First manufactured more than 50 years ago, ketamine is a fast-acting dissociative anesthetic often used in veterinary and emergency medicine. Ketamine also has a history of being an illicit party drug.
Now, ketamine is getting a closer look.
Researchers from UBC Okanagan and the University of Exeter have identified ketamine as a potentially powerful tool in the fight against mental illness.
In a recent study published in the British Journal of Psychiatry, the research team found ketamine to have significant anti-depressant and anti-suicidal effects. They also found evidence that suggests its benefits don’t stop there.
Led by Psychology Professor Dr. Zach Walsh and doctoral student Joey Rootman — both based in the Irving K. Barber Faculty of Arts and Social Sciences — the research team arrived at this conclusion after analyzing more than 150 worldwide studies on the effects of sub-anesthetic ketamine doses for the treatment of mental illness. The study was co-led by Professor Celia Morgan and doctoral student Merve Mollaahmetoglu from the University of Exeter in the United Kingdom.
“We found strong evidence that indicates ketamine provides rapid and robust anti-depressant and anti-suicidal effects, but the effects were relatively short-lived,” explains Rootman. “However, repeated dosing appeared to have the potential to increase the duration of positive effects.”
Beyond these results, the study provides evidence that suggests ketamine may be helpful in the treatment of other disorders, including eating disorders, problematic substance use, post-traumatic stress and anxiety — though the evidence in these areas is scarce.
“What our research provides is an up-to-date overview and synthesis of where the knowledge on ketamine is at right now,” explains Rootman. “Our results signal that ketamine may indeed have a broader spectrum of potential applications in psychiatric treatment — and that tells us that more investigation is needed.”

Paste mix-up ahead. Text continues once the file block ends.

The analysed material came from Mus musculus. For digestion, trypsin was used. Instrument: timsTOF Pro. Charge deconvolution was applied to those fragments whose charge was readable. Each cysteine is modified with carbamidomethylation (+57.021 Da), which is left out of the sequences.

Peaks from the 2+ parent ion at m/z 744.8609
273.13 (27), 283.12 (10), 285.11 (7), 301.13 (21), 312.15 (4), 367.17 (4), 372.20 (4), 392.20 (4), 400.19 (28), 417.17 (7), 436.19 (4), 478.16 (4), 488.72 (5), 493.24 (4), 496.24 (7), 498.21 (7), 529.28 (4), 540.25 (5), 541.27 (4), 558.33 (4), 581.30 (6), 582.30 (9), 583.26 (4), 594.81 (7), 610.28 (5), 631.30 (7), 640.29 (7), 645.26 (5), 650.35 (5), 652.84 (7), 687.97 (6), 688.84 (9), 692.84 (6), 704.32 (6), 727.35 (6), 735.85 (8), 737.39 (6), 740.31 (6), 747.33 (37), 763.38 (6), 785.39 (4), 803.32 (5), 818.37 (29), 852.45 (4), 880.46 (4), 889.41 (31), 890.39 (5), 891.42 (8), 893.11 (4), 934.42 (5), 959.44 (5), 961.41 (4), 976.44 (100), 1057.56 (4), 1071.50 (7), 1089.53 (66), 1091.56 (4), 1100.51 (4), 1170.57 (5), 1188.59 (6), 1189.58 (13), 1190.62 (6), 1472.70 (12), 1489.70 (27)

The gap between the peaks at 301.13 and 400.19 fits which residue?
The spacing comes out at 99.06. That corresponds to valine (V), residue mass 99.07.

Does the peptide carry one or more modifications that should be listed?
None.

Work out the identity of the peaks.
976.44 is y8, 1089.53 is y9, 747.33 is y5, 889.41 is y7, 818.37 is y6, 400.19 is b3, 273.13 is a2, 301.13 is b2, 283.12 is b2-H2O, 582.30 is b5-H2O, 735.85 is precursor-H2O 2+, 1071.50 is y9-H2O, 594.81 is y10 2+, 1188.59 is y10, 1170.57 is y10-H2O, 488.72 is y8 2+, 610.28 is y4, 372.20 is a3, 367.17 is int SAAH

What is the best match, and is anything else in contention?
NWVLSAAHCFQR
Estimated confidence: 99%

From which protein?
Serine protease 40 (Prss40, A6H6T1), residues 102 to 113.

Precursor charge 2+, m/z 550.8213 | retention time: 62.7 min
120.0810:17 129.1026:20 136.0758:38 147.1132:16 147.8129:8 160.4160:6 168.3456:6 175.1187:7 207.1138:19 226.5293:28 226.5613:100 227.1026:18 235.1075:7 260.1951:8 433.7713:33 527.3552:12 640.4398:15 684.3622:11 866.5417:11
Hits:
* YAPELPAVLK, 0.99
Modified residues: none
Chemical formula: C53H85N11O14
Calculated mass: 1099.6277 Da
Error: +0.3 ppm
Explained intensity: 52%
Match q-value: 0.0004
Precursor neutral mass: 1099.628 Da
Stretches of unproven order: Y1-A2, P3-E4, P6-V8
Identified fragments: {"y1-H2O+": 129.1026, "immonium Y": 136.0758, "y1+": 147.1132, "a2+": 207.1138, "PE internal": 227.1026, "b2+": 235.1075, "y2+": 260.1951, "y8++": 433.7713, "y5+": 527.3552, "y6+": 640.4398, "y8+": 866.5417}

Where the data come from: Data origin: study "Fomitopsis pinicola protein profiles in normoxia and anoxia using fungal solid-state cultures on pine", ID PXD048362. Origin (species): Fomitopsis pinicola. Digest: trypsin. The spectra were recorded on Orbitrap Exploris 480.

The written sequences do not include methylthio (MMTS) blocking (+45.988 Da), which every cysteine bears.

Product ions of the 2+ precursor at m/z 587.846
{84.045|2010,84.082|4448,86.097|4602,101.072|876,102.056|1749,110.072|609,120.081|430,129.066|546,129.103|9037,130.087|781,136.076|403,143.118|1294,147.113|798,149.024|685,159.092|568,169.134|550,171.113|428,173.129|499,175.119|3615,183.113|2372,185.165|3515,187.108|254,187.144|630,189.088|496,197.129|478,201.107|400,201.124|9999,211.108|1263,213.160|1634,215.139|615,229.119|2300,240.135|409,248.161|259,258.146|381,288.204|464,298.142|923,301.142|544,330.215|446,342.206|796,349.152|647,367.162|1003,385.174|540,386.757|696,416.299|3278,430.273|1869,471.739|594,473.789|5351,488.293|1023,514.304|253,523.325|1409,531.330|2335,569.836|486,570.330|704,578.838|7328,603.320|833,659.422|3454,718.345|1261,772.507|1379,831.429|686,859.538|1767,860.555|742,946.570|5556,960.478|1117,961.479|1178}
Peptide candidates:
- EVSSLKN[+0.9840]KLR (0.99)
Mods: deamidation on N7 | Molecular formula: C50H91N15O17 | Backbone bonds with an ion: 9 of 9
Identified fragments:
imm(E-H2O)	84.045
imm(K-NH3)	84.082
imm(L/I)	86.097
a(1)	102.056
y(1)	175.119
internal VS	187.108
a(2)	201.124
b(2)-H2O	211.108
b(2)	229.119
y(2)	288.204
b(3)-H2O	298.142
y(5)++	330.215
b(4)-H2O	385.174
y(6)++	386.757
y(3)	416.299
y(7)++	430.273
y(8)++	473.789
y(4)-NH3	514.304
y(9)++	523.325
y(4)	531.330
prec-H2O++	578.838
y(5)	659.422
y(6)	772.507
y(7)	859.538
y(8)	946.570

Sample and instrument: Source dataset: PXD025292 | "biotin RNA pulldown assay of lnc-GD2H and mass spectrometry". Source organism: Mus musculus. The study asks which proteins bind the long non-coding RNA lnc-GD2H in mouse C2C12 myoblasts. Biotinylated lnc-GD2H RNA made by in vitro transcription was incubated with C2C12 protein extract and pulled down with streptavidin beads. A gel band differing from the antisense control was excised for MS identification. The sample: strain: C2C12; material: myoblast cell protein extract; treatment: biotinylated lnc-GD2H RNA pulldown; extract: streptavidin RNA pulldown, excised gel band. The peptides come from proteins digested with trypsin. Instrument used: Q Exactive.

This study serves as a foundation for fellow researchers looking to design ketamine-related projects and offers valuable data for clinicians considering using ketamine with their patients.
The results also help to satisfy the public’s appetite for information on innovative and emerging psychiatric treatments, says Dr. Walsh, explaining the review provides a relatively compact document with evidence regarding which ketamine treatments may be helpful for diverse diagnoses.
“As many as one in five Canadians will experience a mental illness this year, and the reality is that existing treatments don’t work for everyone,” he says. “As a result, many Canadians are curious about new approaches to help with these serious conditions.”
Overall, while Dr. Walsh acknowledges research into other treatment areas is just beginning, he finds the preliminary evidence encouraging.
“We need a lot more information on how these interventions could work — for example, administering the drug is only a part of treatment. We need to figure out what amount and type of psychotherapy would best compliment the drug intervention to really maximize potential benefits,” he explains. “With that being said, it is a truly exciting time for ketamine research. If it can deliver the relief that early evidence suggests it can, this could be among the most significant developments in mental health treatment in decades.”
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